How to increase online sales: advice for retailers struggling with store closures
The retail landscape has drastically changed over the last few years, with digital transactions growing and the ecommerce industry skyrocketing. According to Beeketing, new studies projected that the worldwide retail eCommerce sales will reach a new high by 2021. The study goes on to say that there is an impressive 265% growth predicted in this area alone. This increasing trend towards a preference for digital purchase in retail is a welcome opportunity during times of crisis.
As the COVID-19 virus continues to spread across the globe, there are several steps that retailers could take, to ensure that their business performs as expected and that they are able to continue to serve their customers. As with all successful businesses, the ability to adapt to external circumstances and customer behaviour is vital.
High street stores
There is no denying that the country has been experiencing some challenging times over the last few months. Director at Barclaycard, Esme Harwood explains how storms, floods and fears about the spread of coronavirus have kept many Brits away from the high street. In fact, it is estimated that more than 1 in 4 people have avoided the high street due to these adverse conditions.
However, there are actions that retailers can take, in order to ensure their stores still remain profitable and available for customers.
- Communicate clearly the precautionary steps you have introduced to ensure the safety of staff and customers alike. Such as installing hand sanitiser units throughout your stores, regularly screening staff for symptoms and ensuring small queues for all customers, to avoid unnecessary close proximity to others
- Promote and encourage a Click and Collect service. This is a fast-growing area for many retailers, with Halfords attributing 86% of all sales to this channel. It is also the perfect compromise for many customers, between actually walking around the store and waiting for an online delivery. The interaction with others is low and often the collection point can be outside, making it a more attractive prospect for many customers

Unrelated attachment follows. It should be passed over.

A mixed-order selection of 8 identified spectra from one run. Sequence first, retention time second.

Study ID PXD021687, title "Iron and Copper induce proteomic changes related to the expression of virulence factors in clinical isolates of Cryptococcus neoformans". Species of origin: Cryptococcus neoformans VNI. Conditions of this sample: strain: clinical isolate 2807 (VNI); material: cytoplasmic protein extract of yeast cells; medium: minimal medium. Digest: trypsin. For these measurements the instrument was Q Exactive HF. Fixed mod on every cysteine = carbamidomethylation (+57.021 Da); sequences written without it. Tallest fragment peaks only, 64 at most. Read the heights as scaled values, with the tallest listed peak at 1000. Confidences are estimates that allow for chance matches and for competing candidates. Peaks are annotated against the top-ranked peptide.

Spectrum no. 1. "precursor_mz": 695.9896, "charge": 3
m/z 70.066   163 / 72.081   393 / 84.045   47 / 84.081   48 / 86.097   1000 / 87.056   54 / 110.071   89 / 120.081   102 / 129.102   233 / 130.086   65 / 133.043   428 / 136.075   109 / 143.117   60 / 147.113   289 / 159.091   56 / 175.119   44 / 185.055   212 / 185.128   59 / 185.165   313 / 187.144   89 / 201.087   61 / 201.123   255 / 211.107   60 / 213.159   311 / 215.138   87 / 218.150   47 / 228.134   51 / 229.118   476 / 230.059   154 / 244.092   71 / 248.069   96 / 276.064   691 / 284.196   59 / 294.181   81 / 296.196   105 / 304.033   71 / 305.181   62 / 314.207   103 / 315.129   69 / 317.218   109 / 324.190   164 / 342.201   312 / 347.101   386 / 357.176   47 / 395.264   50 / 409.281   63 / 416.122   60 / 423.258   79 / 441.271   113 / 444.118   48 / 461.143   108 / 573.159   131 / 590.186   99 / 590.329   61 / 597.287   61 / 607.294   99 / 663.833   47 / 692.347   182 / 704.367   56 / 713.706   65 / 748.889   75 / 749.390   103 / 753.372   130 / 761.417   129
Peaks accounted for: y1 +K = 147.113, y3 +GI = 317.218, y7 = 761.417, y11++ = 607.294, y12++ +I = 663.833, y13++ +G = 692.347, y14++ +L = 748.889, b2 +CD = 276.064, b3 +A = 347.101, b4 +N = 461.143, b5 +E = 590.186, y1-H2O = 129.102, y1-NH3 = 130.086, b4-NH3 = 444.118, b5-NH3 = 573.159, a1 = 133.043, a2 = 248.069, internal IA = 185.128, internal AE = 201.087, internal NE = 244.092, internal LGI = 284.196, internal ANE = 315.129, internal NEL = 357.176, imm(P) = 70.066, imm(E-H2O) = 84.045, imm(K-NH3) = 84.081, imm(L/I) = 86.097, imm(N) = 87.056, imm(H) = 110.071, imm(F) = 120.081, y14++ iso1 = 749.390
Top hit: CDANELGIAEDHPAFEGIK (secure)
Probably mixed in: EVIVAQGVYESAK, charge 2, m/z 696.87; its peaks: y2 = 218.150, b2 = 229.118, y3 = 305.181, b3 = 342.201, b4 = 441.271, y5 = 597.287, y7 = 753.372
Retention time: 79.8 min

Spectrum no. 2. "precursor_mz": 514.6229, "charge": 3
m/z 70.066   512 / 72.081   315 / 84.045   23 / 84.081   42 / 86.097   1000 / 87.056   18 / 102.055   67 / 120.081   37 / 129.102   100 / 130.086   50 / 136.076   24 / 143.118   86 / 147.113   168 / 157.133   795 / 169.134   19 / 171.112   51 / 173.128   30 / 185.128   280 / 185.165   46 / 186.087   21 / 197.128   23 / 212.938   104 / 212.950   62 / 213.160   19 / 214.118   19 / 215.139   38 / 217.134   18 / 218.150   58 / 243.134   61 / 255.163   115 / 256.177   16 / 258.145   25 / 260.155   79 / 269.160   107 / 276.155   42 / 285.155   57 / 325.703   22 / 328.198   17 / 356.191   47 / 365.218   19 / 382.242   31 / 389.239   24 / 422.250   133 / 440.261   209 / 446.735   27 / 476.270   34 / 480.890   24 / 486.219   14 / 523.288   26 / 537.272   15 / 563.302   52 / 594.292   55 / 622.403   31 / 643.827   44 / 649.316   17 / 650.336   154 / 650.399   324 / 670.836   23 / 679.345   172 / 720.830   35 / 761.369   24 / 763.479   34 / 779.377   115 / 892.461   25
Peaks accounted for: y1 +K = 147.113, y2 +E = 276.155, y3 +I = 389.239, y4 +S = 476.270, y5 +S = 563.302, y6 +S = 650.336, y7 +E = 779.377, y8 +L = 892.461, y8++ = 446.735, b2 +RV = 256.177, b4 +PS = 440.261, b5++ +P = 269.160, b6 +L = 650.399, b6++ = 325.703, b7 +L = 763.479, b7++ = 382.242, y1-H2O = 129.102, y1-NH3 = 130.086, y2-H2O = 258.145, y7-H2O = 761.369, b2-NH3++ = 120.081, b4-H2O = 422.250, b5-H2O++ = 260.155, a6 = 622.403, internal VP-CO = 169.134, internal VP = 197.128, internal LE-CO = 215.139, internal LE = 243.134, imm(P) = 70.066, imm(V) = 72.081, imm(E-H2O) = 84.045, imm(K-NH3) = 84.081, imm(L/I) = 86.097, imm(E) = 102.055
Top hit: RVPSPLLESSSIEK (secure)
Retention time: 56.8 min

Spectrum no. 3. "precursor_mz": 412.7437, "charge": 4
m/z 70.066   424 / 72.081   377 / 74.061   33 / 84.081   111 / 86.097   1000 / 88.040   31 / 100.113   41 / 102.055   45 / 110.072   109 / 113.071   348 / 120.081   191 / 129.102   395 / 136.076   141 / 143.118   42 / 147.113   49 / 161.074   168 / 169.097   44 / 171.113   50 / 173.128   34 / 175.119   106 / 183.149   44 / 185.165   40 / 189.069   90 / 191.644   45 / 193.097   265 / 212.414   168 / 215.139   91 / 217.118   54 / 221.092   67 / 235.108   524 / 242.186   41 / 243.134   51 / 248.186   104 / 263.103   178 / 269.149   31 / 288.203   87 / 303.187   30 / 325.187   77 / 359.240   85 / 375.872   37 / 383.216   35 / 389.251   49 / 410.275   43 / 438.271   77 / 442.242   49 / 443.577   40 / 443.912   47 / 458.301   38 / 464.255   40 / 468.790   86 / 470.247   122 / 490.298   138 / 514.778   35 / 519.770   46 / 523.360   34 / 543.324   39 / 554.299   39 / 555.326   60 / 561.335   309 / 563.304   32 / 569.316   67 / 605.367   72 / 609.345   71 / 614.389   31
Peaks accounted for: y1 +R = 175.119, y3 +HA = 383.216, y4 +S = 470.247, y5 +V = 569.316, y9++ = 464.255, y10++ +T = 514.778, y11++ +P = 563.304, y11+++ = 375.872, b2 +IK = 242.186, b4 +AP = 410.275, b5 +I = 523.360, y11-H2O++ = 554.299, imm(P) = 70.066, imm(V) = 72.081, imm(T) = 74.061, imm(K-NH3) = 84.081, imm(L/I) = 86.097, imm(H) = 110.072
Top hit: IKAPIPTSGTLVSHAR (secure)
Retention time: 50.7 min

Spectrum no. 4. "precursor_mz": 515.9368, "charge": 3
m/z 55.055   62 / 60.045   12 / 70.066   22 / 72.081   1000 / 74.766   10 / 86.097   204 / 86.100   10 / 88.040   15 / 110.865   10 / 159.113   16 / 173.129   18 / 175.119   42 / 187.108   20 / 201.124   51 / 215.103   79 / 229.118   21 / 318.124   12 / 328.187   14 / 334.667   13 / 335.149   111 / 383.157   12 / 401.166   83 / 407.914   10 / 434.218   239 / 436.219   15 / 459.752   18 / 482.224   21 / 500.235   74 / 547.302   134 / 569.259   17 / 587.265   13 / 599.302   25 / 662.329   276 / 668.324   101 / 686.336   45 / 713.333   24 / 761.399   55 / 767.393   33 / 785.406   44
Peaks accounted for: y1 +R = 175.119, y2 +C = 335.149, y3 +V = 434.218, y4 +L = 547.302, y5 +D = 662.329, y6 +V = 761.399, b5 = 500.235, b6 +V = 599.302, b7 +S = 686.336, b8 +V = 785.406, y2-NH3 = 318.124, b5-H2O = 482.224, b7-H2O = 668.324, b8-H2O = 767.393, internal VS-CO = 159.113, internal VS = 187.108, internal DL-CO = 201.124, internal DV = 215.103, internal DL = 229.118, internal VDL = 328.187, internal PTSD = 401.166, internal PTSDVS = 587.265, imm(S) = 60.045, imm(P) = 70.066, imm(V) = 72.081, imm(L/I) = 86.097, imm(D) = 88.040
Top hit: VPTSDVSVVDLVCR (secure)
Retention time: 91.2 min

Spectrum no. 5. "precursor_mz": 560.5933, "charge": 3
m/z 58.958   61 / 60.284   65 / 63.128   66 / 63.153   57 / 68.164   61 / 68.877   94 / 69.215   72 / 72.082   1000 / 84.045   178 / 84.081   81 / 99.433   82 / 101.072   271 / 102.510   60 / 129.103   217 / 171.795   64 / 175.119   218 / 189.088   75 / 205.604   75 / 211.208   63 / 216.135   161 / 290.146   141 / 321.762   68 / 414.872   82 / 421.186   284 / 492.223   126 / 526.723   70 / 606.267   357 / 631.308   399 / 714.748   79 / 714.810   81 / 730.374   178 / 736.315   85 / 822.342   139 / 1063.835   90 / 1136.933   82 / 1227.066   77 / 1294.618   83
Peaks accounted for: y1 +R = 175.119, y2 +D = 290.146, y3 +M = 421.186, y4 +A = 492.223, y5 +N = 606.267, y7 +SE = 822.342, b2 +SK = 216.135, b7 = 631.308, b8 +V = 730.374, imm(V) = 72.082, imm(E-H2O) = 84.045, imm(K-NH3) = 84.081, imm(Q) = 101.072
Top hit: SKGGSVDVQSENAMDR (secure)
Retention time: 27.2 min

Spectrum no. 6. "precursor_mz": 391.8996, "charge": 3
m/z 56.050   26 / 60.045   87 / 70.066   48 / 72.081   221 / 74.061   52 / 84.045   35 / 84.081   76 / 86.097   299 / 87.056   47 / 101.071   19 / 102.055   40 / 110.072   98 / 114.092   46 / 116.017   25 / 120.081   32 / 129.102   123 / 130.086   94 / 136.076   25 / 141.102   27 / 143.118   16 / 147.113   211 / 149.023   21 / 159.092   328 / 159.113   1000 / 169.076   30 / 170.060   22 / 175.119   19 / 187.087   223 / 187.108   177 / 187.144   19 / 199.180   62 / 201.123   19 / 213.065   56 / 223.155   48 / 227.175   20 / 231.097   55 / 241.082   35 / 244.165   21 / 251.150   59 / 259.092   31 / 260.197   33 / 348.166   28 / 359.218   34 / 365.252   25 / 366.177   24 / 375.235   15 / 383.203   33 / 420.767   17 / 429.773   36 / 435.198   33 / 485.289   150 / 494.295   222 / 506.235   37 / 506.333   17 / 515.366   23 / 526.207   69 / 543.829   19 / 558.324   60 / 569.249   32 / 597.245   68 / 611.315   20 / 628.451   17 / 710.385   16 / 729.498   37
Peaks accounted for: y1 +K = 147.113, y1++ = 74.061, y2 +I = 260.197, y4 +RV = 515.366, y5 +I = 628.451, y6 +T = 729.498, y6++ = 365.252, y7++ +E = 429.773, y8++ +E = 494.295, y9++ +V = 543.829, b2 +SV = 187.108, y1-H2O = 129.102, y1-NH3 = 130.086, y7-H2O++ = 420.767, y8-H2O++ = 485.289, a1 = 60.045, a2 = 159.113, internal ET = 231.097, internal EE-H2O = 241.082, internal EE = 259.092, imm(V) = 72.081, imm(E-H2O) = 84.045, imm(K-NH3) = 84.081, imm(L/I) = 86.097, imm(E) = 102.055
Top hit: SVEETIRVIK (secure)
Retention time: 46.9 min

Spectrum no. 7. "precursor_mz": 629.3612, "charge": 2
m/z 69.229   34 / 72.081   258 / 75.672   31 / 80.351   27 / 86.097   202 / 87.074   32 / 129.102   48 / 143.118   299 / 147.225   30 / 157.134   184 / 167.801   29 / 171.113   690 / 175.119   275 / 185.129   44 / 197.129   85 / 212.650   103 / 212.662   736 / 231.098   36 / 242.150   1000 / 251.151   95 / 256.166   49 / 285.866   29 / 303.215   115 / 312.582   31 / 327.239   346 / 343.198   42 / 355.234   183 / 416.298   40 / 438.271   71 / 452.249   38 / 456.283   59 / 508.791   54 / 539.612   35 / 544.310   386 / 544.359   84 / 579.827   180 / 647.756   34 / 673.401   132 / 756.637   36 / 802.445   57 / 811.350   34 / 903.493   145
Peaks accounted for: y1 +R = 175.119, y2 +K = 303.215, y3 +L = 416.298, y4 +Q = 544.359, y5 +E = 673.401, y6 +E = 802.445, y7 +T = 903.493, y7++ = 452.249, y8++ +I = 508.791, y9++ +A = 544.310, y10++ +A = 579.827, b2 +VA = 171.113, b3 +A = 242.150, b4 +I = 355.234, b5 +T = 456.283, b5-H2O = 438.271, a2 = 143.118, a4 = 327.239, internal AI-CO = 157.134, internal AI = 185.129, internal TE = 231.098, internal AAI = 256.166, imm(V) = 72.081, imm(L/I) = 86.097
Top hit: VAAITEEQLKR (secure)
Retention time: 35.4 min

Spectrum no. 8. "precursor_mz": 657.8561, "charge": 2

As people begin to move away from the high street in a bid to avoid highly populated areas, it is anticipated that we’ll see a surge in online sales. In order to continue to serve all of your customers in an efficient way, it may be necessary to divert some of your allocated budget and resource to support this growth in online demand.
- Make more delivery slots available or ensure a quicker delivery time. Could you move some of your store employees to the warehouse or have more delivery drivers available?
- Invest in digital acquisition tactics such as PPC or display advertising. These channels could help customers to better navigate the web and quickly find the products they’re looking for
- Offer a loyalty program. This could be in the form of free delivery voucher if you re-order within the next 2 weeks or a percentage discount off of certain products that are likely to suffer during this time
- Leverage all of the mobile channels at your disposal: email is great for providing lots of detail, SMS is great for prompting immediate action, both should be timed to land at the point at which your customers are most likely to take advantage of the promotion – lunchtime or early evening. This multichannel approach is proven to be 37% more effective than sending through a single channel.
Changing shopping trends and behaviours
Purchasing behaviour is likely to change over the next few months with fewer people looking to take holidays and more people staying close to home. Consequently, it’s important to monitor and predict shopping trends ahead of time. Perhaps a heavier promotion of your homewares range, instead of your summer clothing line, might be a better use of your marketing budget and ensure that ROI stays consistent.
The importance of communication
The constant theme throughout all of this is the importance of communication, both internally with your own team and externally with your customers.
Effective retail communication is all about timing and reach, two elements that play to the strengths of SMS. With an open rate of 95%, it is one of the most effective ways of communicating. Whether it’s updating them on their Click and Collect order, advising them of parcel delivery times, surveying them around new shopping behaviours, sharing your business continuity plan or communicating time-critical information to your employees.
However, reliance on a single channel is risky; the best approach is to leverage all of the channels at your reach, be that email, push notifications, letters, a phone call or indeed a text message. Choosing different combinations depending on customer demographics will also pay dividends. It is more important than ever to understand your customer purchasing behaviour and preferred communication channel.
If you’d like help to understand how we can support your communication during this time, please get in touch, email firstname.lastname@example.org or call 0800 954 5305.